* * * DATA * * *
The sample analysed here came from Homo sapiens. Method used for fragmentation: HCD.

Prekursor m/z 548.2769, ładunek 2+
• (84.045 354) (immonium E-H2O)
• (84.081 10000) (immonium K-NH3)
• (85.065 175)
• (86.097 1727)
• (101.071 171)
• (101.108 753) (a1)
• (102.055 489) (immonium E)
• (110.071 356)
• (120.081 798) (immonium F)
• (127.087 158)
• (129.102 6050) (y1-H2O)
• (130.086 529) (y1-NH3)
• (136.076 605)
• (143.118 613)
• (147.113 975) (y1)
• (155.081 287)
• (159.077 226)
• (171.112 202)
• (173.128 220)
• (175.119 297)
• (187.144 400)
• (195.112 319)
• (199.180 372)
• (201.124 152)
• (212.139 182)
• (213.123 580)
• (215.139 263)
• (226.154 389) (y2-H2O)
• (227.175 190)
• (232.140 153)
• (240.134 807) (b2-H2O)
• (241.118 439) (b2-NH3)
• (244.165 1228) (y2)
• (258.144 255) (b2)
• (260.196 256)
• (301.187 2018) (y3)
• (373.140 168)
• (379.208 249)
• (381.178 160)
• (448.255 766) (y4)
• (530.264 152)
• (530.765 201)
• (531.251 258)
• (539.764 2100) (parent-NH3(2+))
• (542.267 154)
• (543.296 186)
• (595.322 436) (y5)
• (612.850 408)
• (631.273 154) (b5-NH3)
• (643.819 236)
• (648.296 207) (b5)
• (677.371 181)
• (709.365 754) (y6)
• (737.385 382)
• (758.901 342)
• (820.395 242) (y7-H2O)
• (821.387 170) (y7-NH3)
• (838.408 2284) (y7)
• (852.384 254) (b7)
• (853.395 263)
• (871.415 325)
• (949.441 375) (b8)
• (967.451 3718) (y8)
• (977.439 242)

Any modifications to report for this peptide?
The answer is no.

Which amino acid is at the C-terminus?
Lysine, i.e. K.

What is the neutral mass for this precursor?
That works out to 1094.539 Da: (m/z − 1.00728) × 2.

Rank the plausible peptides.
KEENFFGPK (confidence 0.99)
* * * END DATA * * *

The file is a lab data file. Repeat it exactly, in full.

The sample analysed here came from Homo sapiens. Method used for fragmentation: HCD.

Prekursor m/z 548.2769, ładunek 2+
• (84.045 354) (immonium E-H2O)
• (84.081 10000) (immonium K-NH3)
• (85.065 175)
• (86.097 1727)
• (101.071 171)
• (101.108 753) (a1)
• (102.055 489) (immonium E)
• (110.071 356)
• (120.081 798) (immonium F)
• (127.087 158)
• (129.102 6050) (y1-H2O)
• (130.086 529) (y1-NH3)
• (136.076 605)
• (143.118 613)
• (147.113 975) (y1)
• (155.081 287)
• (159.077 226)
• (171.112 202)
• (173.128 220)
• (175.119 297)
• (187.144 400)
• (195.112 319)
• (199.180 372)
• (201.124 152)
• (212.139 182)
• (213.123 580)
• (215.139 263)
• (226.154 389) (y2-H2O)
• (227.175 190)
• (232.140 153)
• (240.134 807) (b2-H2O)
• (241.118 439) (b2-NH3)
• (244.165 1228) (y2)
• (258.144 255) (b2)
• (260.196 256)
• (301.187 2018) (y3)
• (373.140 168)
• (379.208 249)
• (381.178 160)
• (448.255 766) (y4)
• (530.264 152)
• (530.765 201)
• (531.251 258)
• (539.764 2100) (parent-NH3(2+))
• (542.267 154)
• (543.296 186)
• (595.322 436) (y5)
• (612.850 408)
• (631.273 154) (b5-NH3)
• (643.819 236)
• (648.296 207) (b5)
• (677.371 181)
• (709.365 754) (y6)
• (737.385 382)
• (758.901 342)
• (820.395 242) (y7-H2O)
• (821.387 170) (y7-NH3)
• (838.408 2284) (y7)
• (852.384 254) (b7)
• (853.395 263)
• (871.415 325)
• (949.441 375) (b8)
• (967.451 3718) (y8)
• (977.439 242)

Any modifications to report for this peptide?
The answer is no.

Which amino acid is at the C-terminus?
Lysine, i.e. K.

What is the neutral mass for this precursor?
That works out to 1094.539 Da: (m/z − 1.00728) × 2.

Rank the plausible peptides.
KEENFFGPK (confidence 0.99)